According to Muslem religion, in the ninth month of the Muslim calendar when the full moon appears, the Ramadan fast begins. During the next month, the Muslem people will fast from food, drink and smoking from sunrise to sunset. These hours are spent in the mosques praying. The prophet Mohammed taught that fasting and prayer quiets the spirit and disciplines the soul.
On the evening of the 27th day of the month of Ramadan, Muslems celebrate the "Night of Power" (Laylat-al-Qadr). It is believed that on this night, Mohammad received the revelation of the Holy Koran and this is the night that God determines the course of the world for the coming year.
As the month of Ramadan draws to a close, the Muslem community searches the sky for the next full moon. When the full moon is sighted, a great shout rises from the community along with the beating of drums to usher in the three-day festival of Eid- (happiness) Ul-Fitr (breaking the fast).
On the first morning of Eid-ul-Fitr, families begin their day at the mosques (Masjid). As the priest call out "Allah is Great". The worshipers bend forward on their prayer mats raise their hands high and press their heads against the ground. Then they greet everyone saying "Eid Mubarak" (Happiness to everyone). After returning from the mosque, the families gather for their first midday meal in a month. The meal includes lamb, goat, spicy vegetables and thin noodles cooked with milk, sugar and coconut (Saiwiyan). For dessert there is candy made of ground nuts, honey sesame seeds and grated cheese.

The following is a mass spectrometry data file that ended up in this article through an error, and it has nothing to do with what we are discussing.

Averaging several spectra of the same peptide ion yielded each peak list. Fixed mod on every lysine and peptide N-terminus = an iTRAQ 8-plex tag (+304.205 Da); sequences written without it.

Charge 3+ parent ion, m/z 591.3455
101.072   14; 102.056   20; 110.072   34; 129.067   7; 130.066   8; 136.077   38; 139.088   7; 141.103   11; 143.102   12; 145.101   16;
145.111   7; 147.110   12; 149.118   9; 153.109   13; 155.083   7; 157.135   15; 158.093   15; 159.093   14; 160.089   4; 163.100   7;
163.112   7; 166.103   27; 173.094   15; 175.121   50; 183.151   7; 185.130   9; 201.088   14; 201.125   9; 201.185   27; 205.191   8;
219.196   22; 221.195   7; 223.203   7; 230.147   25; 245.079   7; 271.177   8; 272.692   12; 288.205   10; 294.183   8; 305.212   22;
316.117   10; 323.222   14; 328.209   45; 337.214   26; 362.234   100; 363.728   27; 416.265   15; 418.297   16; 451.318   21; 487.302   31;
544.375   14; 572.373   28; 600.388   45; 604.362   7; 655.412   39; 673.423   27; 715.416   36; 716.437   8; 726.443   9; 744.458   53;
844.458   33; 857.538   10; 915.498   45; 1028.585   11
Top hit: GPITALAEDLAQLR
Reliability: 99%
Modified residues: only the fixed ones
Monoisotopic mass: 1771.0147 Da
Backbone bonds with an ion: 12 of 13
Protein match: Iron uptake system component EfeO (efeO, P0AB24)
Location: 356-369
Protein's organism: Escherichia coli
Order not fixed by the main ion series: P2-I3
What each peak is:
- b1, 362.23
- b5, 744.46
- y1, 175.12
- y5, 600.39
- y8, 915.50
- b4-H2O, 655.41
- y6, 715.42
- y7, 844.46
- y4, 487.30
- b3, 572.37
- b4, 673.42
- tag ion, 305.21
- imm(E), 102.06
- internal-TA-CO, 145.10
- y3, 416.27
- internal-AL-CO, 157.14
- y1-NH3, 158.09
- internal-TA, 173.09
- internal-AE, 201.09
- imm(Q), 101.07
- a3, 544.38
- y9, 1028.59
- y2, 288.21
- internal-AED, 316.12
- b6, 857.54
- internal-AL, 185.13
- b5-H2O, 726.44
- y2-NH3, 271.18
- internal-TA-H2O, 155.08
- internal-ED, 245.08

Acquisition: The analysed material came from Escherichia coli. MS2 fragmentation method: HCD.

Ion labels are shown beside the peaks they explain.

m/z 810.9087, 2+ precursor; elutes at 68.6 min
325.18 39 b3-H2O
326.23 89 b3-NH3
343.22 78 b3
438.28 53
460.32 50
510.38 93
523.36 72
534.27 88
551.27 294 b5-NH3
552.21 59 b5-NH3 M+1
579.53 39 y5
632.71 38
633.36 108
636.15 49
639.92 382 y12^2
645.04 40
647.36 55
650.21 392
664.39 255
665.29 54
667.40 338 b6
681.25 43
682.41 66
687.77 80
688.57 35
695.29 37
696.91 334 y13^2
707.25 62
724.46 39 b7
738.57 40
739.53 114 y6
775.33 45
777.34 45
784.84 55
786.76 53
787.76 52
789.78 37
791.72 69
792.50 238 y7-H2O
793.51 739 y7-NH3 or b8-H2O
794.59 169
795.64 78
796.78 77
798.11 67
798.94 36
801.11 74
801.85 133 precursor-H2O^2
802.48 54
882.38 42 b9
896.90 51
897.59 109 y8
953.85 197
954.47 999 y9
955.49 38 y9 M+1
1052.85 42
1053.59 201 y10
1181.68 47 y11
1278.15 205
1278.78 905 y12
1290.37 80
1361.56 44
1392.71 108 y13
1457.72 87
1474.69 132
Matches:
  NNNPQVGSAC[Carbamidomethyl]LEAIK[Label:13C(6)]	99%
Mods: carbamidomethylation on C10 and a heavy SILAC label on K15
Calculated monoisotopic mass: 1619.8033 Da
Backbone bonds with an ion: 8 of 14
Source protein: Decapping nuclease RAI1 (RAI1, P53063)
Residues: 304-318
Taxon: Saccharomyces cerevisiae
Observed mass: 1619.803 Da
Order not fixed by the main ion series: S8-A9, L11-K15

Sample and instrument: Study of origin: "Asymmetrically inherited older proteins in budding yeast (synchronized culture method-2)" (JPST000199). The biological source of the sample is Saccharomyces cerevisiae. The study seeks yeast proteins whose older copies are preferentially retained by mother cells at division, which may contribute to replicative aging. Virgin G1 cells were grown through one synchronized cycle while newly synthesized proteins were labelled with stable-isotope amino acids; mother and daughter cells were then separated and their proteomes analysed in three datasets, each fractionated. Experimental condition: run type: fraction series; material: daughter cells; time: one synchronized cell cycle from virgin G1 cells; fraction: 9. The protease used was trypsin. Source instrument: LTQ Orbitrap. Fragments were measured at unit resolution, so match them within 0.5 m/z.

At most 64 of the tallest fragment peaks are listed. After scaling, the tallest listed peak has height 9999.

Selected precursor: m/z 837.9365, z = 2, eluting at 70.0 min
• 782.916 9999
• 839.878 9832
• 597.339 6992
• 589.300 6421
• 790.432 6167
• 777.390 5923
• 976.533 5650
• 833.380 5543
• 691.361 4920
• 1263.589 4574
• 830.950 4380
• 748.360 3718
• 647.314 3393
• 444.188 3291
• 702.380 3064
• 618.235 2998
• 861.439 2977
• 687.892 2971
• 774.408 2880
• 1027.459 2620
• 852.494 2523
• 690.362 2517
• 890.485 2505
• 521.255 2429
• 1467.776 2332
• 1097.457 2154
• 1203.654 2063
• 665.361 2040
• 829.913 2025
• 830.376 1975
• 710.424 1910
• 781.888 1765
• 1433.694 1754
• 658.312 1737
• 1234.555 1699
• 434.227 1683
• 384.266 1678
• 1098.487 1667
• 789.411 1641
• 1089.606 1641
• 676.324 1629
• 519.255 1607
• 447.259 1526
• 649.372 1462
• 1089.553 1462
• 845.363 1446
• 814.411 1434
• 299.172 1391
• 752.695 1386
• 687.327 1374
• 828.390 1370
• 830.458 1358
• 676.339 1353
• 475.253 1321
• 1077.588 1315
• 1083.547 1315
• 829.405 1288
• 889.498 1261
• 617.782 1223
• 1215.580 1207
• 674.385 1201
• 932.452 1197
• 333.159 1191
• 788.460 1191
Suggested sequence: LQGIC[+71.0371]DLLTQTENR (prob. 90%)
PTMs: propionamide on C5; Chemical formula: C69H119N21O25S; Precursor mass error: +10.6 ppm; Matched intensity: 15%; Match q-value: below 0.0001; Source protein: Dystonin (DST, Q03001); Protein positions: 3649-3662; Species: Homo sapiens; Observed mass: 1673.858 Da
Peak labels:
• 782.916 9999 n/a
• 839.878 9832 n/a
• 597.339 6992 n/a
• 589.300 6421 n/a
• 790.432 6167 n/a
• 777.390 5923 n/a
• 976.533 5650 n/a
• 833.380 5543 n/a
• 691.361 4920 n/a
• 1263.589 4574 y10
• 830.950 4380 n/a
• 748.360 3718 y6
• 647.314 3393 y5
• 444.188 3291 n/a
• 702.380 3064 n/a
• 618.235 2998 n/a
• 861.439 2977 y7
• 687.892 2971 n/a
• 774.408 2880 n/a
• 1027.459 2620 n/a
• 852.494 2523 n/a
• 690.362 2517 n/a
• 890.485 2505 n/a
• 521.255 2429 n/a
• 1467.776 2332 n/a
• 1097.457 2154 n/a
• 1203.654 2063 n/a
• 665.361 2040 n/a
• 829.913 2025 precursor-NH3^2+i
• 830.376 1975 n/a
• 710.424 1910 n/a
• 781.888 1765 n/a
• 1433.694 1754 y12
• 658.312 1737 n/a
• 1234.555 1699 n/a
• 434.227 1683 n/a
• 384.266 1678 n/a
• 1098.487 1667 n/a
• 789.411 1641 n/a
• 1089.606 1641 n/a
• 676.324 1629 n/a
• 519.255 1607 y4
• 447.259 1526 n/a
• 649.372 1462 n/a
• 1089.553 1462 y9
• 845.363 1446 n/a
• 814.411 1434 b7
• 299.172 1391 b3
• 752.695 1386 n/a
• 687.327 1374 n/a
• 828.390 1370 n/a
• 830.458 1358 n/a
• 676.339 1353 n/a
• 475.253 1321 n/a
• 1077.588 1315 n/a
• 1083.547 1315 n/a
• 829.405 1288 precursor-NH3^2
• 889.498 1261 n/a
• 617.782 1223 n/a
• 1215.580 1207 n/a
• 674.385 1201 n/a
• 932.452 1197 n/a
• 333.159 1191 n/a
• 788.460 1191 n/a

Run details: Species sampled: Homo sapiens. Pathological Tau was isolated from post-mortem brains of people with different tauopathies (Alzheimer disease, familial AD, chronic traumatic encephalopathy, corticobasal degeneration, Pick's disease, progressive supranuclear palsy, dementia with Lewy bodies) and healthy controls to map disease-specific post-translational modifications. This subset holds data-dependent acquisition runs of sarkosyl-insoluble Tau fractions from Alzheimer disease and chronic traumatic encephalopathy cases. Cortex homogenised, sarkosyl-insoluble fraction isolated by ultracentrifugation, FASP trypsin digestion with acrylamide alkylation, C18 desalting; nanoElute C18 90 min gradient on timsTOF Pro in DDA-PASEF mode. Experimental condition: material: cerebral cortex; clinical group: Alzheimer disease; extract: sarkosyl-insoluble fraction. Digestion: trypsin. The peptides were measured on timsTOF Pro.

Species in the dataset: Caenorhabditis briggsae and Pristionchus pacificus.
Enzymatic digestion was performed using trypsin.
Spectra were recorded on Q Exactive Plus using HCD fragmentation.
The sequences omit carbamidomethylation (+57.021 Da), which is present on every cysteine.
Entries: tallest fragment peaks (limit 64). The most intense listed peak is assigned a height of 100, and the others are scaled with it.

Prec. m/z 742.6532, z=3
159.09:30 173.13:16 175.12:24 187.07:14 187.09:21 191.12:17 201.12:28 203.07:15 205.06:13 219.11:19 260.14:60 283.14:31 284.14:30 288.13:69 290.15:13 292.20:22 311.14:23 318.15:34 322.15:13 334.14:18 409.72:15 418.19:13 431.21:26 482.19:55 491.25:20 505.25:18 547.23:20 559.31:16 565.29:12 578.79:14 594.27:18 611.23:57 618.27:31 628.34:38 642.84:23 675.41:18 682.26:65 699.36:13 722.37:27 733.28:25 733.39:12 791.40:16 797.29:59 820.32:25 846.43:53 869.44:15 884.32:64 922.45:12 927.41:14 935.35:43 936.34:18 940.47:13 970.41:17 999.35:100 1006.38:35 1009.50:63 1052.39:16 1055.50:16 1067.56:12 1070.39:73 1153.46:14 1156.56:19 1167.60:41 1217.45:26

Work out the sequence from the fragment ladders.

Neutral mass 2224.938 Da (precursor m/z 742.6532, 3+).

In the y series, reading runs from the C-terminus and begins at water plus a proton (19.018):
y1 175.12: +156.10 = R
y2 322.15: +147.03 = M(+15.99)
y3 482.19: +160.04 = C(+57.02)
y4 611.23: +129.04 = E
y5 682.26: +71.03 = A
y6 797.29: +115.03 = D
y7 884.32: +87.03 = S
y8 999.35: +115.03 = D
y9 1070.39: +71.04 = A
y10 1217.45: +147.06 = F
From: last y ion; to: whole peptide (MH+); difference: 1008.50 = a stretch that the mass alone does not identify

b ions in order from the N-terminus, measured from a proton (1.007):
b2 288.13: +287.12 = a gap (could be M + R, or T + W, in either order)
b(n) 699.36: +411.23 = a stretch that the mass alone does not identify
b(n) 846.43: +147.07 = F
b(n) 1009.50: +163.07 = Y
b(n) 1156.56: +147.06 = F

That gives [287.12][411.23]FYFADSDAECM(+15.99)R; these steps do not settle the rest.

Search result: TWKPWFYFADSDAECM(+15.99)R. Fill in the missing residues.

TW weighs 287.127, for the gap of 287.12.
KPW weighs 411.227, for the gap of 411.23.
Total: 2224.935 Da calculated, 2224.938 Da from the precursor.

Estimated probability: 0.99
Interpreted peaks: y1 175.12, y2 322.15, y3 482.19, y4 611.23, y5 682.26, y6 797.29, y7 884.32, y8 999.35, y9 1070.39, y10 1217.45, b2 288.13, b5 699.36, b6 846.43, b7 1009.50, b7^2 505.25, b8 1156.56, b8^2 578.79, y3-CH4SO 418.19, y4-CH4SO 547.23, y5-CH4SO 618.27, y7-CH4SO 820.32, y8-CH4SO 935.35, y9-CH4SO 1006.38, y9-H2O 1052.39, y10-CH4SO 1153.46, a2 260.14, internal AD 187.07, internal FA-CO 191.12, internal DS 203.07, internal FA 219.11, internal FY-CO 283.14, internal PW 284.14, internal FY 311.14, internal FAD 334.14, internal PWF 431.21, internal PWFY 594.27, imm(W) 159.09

These three days are work holidays. This time is spent with the families. The children receive presents of new clothes either hand made or store bought. Girls wear bangles on their wrists and paint red designs on their hands. There are fairs and special holiday shops. In the evening there are fireworks displays. On the last day of the celebration, families visit relatives and friends. The children receive gifts and coins on this day.